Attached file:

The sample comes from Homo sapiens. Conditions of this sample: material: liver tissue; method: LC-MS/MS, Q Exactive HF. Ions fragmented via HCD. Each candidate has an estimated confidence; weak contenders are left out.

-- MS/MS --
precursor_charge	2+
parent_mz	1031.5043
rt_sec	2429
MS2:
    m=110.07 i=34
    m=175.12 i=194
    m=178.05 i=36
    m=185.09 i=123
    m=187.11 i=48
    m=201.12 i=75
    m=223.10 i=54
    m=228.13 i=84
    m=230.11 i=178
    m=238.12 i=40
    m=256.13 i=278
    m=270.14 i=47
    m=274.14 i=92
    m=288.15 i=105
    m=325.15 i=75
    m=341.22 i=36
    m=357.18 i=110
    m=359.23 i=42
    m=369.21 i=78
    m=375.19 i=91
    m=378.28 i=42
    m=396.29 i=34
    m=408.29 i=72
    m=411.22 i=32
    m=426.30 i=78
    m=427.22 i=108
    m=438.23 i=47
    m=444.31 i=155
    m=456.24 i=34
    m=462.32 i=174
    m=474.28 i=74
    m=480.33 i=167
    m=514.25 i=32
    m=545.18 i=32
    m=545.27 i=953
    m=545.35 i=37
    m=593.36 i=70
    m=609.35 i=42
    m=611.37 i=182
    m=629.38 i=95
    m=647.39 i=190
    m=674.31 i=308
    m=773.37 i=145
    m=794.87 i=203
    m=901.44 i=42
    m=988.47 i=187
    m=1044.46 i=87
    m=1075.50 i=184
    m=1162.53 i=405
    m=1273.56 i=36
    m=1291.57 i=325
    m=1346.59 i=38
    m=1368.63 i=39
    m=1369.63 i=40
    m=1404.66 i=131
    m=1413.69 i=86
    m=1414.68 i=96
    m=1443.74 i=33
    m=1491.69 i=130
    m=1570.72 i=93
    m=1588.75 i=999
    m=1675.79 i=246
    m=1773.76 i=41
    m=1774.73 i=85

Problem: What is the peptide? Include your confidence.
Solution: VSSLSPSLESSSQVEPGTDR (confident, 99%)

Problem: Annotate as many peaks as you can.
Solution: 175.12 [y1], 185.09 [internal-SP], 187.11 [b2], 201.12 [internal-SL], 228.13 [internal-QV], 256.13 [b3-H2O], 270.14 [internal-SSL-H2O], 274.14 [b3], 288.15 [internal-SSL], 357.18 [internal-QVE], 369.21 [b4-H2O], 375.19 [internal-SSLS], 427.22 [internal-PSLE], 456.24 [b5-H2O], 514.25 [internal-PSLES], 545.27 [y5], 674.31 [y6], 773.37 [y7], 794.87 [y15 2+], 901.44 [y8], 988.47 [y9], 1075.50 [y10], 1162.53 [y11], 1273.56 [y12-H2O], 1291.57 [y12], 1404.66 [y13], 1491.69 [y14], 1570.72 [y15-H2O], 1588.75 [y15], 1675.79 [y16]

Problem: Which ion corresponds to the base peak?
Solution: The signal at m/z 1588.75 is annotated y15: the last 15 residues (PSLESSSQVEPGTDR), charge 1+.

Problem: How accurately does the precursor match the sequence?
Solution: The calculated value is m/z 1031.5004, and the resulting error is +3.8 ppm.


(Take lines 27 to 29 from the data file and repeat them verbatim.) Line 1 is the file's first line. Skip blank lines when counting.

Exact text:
    m=378.28 i=42
    m=396.29 i=34
    m=408.29 i=72